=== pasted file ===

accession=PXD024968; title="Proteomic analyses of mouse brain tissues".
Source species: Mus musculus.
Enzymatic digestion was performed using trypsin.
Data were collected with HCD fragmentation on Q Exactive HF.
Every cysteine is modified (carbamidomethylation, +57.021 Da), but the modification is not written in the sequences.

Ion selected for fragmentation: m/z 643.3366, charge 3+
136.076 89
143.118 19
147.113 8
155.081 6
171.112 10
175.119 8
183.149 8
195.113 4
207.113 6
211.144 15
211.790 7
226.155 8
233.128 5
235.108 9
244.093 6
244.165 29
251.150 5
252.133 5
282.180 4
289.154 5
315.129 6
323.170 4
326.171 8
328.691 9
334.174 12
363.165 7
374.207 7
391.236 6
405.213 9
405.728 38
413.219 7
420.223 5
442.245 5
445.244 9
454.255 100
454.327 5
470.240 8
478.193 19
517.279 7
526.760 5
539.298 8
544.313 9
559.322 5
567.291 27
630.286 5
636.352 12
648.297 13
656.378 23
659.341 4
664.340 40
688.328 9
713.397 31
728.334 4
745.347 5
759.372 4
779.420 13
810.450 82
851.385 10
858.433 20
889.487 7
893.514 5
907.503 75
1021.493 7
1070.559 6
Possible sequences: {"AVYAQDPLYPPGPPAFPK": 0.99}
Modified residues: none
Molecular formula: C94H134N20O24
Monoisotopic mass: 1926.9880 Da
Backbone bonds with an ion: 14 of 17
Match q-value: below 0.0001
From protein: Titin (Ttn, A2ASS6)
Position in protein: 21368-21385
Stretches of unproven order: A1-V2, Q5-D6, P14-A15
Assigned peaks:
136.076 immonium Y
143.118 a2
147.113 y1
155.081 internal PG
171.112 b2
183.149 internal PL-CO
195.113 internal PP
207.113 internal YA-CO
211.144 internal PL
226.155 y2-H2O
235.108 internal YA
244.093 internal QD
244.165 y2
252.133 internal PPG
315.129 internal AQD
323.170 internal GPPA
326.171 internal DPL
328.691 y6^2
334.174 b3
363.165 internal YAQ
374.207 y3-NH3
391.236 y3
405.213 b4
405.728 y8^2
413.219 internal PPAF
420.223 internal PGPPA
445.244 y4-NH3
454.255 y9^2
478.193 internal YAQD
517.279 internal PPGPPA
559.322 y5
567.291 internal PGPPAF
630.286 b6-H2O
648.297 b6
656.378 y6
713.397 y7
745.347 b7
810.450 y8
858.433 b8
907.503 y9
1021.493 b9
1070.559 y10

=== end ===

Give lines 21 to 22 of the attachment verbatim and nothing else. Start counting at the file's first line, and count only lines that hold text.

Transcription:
244.093 6
244.165 29